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Ecommerce

Brands want to work with influencers because they’re an asset. Assets garner attention and can lead to sales. But product placements and campaigns aren’t the only way that you can monetize your influence. With the rise of virtual stores like Shopify and Big Cartel, you can tap into Ecommerce and build a microbusiness selling products that align with your brand.

Ecommerce can help you scale your business. This revenue stream allows you to grow your brand and create intellectual property around your own designs, products, and concepts.

Currently, some influencers leverage Ecommerce by using affiliate links, curating hand-picked items on their personalized page within a retailer’s website, or collaborating with brands to create products if they have a large following. However, these tactics still depend on a brand partner. Virtual stores level the playing field so you’re empowered to monetize your following in a direct to consumer market.

Here are three tips if you’re thinking about starting an Ecommerce store:

  1. Identify a theme that ties into your brand

A virtual store is an extension of your brand, so it has to make sense. For example, if you’re a travel influencer who is passionate about solo getaways, you could open a Shopify store based on the theme and sell relevant products. A shirt with #flyingsolo embroidered across the chest, an iPhone case with a globe, a stylish pair of sunglasses and an eye-catching passport cover are examples of items you could sell from your virtual store.

  1. Do what you do best and delegate everything else

Promote your shop by creating relatable lifestyle content that inspires while subtly infuses the products to drive purchase consideration. Tools from Shopify, and plug-ins such as LIKEtoKNOWit and Snapppt allow your followers to purchase directly from Instagram.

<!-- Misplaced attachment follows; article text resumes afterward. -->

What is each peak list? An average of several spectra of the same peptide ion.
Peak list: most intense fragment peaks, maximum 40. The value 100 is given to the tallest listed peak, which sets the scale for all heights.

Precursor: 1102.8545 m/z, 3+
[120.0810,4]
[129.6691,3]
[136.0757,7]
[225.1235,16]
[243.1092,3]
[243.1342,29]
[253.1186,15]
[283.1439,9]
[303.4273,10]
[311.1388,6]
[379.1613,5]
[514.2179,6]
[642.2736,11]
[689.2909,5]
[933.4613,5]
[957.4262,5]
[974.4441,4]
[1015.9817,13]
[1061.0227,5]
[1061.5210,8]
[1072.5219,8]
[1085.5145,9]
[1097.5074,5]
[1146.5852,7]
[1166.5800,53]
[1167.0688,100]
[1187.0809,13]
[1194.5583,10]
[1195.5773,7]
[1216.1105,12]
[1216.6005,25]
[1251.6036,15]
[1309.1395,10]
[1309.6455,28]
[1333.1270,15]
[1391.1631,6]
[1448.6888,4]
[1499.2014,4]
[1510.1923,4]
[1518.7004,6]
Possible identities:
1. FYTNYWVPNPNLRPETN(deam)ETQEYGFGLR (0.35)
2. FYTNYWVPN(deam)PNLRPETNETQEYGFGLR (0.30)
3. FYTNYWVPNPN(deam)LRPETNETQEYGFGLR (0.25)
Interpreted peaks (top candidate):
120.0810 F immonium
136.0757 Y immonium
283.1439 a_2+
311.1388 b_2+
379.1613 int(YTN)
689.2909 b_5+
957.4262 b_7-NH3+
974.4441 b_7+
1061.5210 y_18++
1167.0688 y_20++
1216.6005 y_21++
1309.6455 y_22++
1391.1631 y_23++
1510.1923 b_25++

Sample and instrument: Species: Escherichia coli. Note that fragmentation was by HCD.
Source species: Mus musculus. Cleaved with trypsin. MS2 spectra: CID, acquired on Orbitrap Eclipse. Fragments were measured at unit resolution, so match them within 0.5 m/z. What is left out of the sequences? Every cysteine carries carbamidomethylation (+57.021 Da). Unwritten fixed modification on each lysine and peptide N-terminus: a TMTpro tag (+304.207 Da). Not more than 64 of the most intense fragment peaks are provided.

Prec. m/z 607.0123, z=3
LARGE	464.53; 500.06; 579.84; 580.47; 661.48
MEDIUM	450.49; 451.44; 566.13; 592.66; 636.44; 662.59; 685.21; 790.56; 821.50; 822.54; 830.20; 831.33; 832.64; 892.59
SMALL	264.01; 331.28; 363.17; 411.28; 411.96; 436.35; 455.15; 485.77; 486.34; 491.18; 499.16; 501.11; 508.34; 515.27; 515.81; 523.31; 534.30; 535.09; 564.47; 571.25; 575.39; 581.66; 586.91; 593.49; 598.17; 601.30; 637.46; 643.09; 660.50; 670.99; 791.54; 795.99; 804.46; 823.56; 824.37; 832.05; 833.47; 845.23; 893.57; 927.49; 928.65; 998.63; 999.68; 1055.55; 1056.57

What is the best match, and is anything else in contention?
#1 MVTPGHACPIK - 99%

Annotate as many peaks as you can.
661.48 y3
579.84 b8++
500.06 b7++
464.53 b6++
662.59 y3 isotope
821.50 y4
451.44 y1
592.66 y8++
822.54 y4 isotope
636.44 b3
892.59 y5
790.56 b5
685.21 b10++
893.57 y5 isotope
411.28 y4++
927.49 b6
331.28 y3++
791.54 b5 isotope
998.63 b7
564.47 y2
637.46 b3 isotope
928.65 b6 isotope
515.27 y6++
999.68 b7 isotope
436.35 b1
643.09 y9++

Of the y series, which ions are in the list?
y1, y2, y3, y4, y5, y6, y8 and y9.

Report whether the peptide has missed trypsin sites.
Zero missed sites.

Consider using a dropshipping service so you don’t have to carry inventory and can focus on what you do best. According to Shopify, “dropshipping is a retail fulfillment method where a store doesn’t keep the products it sells in stock. Instead, when a store sells a product, it purchases the item from a third party and has it shipped directly to the customer. As a result, the merchant never sees or handles the product.”

If you’re struggling to get your virtual store off the ground, holla at us! We worked with beauty influencer Sarah Lou Who and apparel brand Kickback Culture to create a Shopify store centered around stylish fashion accessories for your next vacation – including beachwear and sunglasses. We can help with your Ecommerce strategy as well.

Ecommerce

  1. Use your virtual store as leverage

Once your store is up and running, add it to your media kit so potential brand partners can better understand your work. The type of content that you create for your own store can give marketers a glimpse into how you could promote their products if you were to partner.

E-commerce and influencers go hand-in-hand and will continue to drive the future of consumer marketing. Fortunately, you don’t have to wait until a brand hits you up — by creating a virtual store you can monetize your influence on your own terms.